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Training aims to upskill Cambodian, Thai rangers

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The ranger training encompasses four main topics, including map and compass reading, and operating a Global Positioning System (GPS) device. Photo supplied

Training aims to upskill Cambodian, Thai rangers

A delegation of Cambodian forest rangers and their Thai counterparts are taking part in a ranger training course aimed at strengthening cross-border cooperation on the management of biodiversity conservation in protected areas.

Organised by Bangkok-based Freeland Foundation, a non-governmental organisation (NGO) that supports the rangers in their fight against poaching, the course has been running since August 5 and will conclude on Friday.

It is held in the Ta Phraya National Park in southeastern Thailand – part of a Unesco world heritage site – and is attended by 23 Cambodian rangers and 15 from Thailand respectively.

During the 11-day training, 20 Ministry of Environment rangers from Oddar Meanchey, Banteay Meanchey and Battambang provinces, a Conservation International officer from Prey Lang and two chief rangers exchanged views and experiences with their Thai counterparts.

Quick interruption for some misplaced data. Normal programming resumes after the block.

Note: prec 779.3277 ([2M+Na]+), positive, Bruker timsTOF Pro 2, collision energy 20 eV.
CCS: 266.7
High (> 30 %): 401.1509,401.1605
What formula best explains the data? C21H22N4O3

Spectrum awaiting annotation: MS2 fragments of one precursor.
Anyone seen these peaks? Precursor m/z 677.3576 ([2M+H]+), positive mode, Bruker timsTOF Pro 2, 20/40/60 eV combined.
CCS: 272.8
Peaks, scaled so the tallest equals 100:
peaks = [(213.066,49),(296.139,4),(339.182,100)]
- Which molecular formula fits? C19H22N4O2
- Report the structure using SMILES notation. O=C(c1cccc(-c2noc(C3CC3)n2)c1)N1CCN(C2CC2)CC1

Speaking to The Post on Monday, Chan Socheat, a chief ranger with 14 years’ experience in patrolling the Kingdom’s forests and a participant, said the training encompasses four main topics, including basic survival skills during patrol and self-defence techniques.

Other topics, he said, include techniques to catch the forestry crime offenders, map and compass reading, and operating a Global Positioning System (GPS) device.

“Some of the rangers did not know how to read a compass or GPS. Therefore, the chiefs taught them the technical skills so that they wouldn’t get lost in the forest while on patrol.

“They will also learn how to pitch a tent and defend themselves from any threat posed by offenders. For example, when faced by armed offenders, the rangers need to know how to deal effectively with them,” he said.

Socheat said Freeland had invited the Cambodian delegation so that they could work together with their Thai counterparts to preserve the natural resources in protected areas that span across the two countries’ border.

He said the NGO had also organised similar training between 2012 and 2015 in Thailand.

The director of the Battambang provincial environment department, Kort Boran, said three rangers represented his province in the programme this year.

He said other rangers who had attended previous training have been promoted and been able to pass on their knowledge on to recruits.

“According to the report that I received from my rangers who are currently in Thailand, the training provides them with a lot of applicable knowledge,” Boran said.

Battambang, one of seven provinces bordering Thailand, has two protected areas that extend beyond the frontier – the Samlot Protected Area and Phnom Samkok Wildlife Sanctuary.

The jungles of Ta Phraya National Park in Thailand’s Buriram province are home to sun bears, crocodiles, elephants and precious rosewood trees.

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